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The Printing Revolution In Early Modern Europe

3.62  ·  Rating Details  ·  234 Ratings  ·  19 Reviews
The importance of the advent of printing for Western civilization has long been recognized. This illustrated and abridged edition of a classic study is designed to provide a comprehensive survey of the communications revolution of the fifteenth century.
Paperback, Abridged
Published February 26th 1993 by Cambridge University Press (first published 1983)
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Aug 29, 2009 Peter rated it it was amazing  ·  review of another edition
Really enjoyed this, and I see why it became a must-read for the digerati.

The book is fueled by the frustration that, on the one hand, historians say that printing led to immense changes in Europea's culture, and on the other hand, ignore the specifics of printing's impact in more detailed histories of the Reformation, later Renaissance, and scientific revolution.

What makes it so thought provoking is that she has a real sensibility to network effects (avant la lettre), understanding how books
Mar 26, 2008 Jon rated it liked it  ·  review of another edition
Recommends it for: people that want to bore other people at parties
Eisenstein's primary thrust is that the invention of the printing press was a major, causal factor in the Reformation, the (later) Renaissance, and what would become the Western scientific tradition. The emphasis on causality has, ahem, caused her to come under fire from numerous angles, primarily because it seems to deemphasize the social/political/economic/cultural context of the period. I agree with this point, although concede that the invention certainly altered the landscape. Beyond her ma ...more
Kevin O'Brien
Harry Truman once said "The only thing new in this world is the history you don't know." He was guided throughout his political career by the lessons of history, a subject in which he was very well read. And studying history shows us how much our current issues can be better understood by their antecedents. As Mark Twain said, "History doesn't repeat itself, but sometimes it rhymes." Why does any of this matter? Well, right now we are going through a revolution in media known as the Internet. Th ...more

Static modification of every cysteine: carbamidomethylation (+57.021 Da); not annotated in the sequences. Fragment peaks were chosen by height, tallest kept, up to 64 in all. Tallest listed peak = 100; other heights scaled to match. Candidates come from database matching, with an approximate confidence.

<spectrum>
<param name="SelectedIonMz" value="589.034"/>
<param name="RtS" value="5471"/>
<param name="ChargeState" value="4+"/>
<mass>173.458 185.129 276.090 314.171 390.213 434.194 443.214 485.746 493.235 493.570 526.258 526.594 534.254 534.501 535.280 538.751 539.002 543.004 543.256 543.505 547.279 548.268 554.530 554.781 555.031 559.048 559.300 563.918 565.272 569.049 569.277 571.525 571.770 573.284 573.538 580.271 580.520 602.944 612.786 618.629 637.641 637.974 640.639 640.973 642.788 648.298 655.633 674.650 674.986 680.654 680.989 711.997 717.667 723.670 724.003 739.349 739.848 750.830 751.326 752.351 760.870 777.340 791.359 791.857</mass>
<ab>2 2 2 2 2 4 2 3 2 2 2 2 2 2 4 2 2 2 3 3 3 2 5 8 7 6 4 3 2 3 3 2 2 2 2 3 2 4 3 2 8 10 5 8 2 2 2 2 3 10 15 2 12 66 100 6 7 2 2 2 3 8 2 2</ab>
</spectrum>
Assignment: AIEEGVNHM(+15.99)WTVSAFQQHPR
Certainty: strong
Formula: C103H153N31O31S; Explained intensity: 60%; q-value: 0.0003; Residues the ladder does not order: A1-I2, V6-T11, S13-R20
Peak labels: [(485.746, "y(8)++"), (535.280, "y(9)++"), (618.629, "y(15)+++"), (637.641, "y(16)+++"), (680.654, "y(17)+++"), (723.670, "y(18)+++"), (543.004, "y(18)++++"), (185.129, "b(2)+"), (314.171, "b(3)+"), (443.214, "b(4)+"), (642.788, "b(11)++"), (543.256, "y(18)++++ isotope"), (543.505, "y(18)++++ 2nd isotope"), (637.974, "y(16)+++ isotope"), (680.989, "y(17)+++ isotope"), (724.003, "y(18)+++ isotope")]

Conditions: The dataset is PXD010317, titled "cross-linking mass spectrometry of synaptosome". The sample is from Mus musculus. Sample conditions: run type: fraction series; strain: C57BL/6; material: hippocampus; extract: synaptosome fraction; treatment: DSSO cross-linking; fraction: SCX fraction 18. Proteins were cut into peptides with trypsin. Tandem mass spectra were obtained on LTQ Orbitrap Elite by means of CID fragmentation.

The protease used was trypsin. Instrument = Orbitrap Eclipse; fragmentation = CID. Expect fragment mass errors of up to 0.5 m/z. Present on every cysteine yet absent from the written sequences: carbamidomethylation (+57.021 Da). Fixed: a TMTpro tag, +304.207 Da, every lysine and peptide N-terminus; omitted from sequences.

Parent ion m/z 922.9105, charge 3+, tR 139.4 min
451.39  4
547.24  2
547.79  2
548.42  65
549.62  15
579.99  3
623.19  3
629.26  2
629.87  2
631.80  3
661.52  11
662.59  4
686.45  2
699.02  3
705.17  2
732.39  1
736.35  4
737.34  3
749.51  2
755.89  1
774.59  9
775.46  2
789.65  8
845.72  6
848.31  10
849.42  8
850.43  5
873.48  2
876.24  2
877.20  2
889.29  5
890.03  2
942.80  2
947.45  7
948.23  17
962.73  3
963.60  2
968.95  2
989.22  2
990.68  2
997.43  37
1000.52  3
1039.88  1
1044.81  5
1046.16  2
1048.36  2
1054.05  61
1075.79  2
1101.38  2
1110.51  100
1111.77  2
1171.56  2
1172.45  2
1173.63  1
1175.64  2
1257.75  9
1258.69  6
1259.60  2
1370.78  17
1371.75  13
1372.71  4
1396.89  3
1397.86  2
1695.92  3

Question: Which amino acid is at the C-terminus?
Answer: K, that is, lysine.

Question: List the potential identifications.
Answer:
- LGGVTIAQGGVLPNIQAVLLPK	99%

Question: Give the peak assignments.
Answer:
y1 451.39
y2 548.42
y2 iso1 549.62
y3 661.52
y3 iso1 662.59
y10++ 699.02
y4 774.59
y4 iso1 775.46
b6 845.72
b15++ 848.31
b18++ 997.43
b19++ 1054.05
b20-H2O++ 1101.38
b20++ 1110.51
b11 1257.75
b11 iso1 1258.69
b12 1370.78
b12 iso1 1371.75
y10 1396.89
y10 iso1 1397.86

Saggio imperdibile per chi vuole capire perché il Rinascimento ha preso piede e ancora ne parliamo, mentre le rinascite dei secoli precedenti sono finite nel cestino della carta straccia della Storia. E per chi ama i libri. È strano dirlo per un saggio storico, ma chi ama i libri non dovrebbe perdersi questo. C'è praticamente scritta la ragion d'essere dei libri (e dei lettori); non dal punto di vista sentimentale, che quello altri libri e non questo lo spiegano, ma dal punto di vista pratico.

Feb 12, 2014 Kjirstin rated it really liked it  ·  review of another edition
Shelves: nonfiction, history
This book is a fascinating look at the changes that took place in Europe because of the invention of the printing press. Eisenstein explores how printing -- assuring accurate copies that could be spread to anyone who desired one -- changed the entire society from medieval into the earliest version of our own modern age.

Instead of vanishingly scarce and locked away in monasteries and libraries (where a great fire, like at the library in Alexandria, could wipe out a measurable portion of world kn
I derived particular enjoyment from the afterword, in which Eisenstein went after everyone who reviewed her book and told her it was wrong. Ah, academic bitchslaps. v. enjoyable.

Anyway: argues that printing led to the formation of new ideas not because it encouragement the printing and therefore dissemination of those new ideas (it didn't, necessarily) but because it encouraged the wide diffusion of many older, competing ideas that fuelled curiosity and the desire to make sense of it all. Respon
Sep 30, 2013 sillopillo rated it did not like it  ·  review of another edition